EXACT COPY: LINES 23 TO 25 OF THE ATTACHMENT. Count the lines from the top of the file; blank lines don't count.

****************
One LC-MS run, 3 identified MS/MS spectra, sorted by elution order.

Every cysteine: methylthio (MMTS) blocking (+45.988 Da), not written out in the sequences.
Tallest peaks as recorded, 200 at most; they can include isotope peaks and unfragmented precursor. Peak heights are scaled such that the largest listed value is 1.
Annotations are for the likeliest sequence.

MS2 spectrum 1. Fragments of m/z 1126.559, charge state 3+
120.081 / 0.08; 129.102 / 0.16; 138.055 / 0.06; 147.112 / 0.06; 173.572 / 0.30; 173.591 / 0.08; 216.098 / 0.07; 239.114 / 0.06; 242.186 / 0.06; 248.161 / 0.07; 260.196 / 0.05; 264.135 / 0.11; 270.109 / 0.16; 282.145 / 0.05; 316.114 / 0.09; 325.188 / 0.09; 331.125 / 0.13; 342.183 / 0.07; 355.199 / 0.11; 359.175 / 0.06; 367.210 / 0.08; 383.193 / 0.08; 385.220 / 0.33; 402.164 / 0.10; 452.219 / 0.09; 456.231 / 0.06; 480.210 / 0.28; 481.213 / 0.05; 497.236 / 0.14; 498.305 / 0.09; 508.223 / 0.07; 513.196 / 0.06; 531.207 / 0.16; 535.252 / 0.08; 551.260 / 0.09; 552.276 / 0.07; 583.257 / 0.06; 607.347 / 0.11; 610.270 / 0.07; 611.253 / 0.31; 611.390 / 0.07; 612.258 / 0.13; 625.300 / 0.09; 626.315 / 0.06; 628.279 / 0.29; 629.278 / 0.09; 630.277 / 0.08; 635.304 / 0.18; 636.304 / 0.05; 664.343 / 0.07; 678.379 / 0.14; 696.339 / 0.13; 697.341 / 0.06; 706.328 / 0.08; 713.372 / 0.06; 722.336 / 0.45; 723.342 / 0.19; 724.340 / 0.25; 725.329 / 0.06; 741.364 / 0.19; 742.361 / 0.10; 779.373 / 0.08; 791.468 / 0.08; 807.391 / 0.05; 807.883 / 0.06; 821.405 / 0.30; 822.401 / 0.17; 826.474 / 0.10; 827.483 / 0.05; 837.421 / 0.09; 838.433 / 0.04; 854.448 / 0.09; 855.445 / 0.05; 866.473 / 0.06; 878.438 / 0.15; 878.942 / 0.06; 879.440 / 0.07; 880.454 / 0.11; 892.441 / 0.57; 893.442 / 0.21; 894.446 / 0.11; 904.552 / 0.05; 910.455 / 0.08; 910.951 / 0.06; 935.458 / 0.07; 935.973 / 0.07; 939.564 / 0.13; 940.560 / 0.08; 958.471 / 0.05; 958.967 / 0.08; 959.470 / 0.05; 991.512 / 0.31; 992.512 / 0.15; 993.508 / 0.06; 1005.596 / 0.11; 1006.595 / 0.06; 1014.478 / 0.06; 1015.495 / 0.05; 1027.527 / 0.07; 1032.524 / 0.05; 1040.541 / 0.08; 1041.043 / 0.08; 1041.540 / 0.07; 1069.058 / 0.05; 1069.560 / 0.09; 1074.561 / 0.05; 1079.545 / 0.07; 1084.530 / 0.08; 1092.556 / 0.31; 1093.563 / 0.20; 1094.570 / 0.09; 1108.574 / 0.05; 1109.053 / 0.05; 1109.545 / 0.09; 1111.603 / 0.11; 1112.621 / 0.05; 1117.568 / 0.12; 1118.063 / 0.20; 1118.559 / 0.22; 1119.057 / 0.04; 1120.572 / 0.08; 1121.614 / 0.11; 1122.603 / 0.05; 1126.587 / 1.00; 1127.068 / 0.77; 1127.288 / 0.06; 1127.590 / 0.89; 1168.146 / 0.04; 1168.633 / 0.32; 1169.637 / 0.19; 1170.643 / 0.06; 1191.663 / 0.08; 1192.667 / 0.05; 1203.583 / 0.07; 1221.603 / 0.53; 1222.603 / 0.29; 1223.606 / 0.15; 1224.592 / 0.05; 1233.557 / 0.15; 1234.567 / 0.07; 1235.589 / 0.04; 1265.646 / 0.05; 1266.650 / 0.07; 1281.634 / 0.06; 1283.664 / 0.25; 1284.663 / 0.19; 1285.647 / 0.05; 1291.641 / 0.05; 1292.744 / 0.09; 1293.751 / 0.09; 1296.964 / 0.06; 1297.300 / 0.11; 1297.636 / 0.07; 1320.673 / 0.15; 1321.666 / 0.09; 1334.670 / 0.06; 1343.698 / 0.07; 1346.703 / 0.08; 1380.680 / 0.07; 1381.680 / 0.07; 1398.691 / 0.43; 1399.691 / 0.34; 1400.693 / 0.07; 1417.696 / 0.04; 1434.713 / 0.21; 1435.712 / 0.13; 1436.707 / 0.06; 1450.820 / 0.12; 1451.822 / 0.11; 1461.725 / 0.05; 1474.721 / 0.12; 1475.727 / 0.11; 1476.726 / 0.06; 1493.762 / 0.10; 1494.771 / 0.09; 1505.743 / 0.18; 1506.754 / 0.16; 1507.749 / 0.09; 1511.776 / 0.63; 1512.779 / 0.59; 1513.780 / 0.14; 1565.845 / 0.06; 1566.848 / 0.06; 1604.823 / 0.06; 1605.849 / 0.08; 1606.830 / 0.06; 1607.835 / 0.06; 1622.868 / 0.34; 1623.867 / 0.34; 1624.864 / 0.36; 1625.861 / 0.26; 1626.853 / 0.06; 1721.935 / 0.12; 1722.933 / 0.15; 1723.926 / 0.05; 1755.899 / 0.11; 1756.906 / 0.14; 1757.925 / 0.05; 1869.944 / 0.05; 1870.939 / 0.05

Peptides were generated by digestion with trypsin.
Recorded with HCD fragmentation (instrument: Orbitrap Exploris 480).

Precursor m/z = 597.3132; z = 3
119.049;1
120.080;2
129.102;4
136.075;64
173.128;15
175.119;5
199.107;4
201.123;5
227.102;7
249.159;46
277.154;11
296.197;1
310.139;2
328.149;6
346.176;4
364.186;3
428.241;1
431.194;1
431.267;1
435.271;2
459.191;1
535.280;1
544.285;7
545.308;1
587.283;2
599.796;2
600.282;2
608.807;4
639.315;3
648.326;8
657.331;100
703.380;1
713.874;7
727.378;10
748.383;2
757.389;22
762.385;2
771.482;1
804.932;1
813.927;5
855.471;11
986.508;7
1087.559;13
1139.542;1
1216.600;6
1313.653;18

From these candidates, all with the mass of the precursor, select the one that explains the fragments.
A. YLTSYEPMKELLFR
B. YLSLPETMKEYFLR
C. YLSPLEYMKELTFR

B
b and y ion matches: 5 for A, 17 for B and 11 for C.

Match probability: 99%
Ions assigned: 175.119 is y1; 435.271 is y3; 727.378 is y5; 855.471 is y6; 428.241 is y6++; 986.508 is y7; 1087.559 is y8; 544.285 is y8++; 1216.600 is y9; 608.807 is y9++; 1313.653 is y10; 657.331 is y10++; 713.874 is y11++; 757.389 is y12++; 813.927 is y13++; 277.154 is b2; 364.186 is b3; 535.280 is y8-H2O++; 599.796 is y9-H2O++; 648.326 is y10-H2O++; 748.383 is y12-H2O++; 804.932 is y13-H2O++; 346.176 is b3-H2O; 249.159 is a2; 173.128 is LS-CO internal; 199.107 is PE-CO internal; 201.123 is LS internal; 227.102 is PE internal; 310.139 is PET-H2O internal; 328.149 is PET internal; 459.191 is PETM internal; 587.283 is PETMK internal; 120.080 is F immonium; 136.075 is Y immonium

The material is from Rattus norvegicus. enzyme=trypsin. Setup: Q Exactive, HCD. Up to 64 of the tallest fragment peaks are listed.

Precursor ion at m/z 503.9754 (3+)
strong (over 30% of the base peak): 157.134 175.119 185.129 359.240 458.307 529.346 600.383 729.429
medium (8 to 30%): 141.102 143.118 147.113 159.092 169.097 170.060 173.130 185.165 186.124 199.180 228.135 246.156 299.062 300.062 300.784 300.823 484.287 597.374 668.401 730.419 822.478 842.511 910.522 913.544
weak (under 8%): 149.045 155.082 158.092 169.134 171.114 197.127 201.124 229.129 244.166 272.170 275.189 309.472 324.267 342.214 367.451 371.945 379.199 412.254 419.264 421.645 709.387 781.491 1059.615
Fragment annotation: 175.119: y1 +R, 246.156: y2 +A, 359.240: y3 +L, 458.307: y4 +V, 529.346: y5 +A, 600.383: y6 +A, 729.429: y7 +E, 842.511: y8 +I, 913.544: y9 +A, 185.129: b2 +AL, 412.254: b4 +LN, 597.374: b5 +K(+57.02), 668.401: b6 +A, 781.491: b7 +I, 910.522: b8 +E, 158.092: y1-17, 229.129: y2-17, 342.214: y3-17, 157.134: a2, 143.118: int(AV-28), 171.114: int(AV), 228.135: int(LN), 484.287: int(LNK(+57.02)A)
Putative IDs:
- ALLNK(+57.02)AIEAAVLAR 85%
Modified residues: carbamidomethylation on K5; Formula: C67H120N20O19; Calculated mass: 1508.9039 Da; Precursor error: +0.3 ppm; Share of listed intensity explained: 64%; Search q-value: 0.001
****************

328.149;6
346.176;4
364.186;3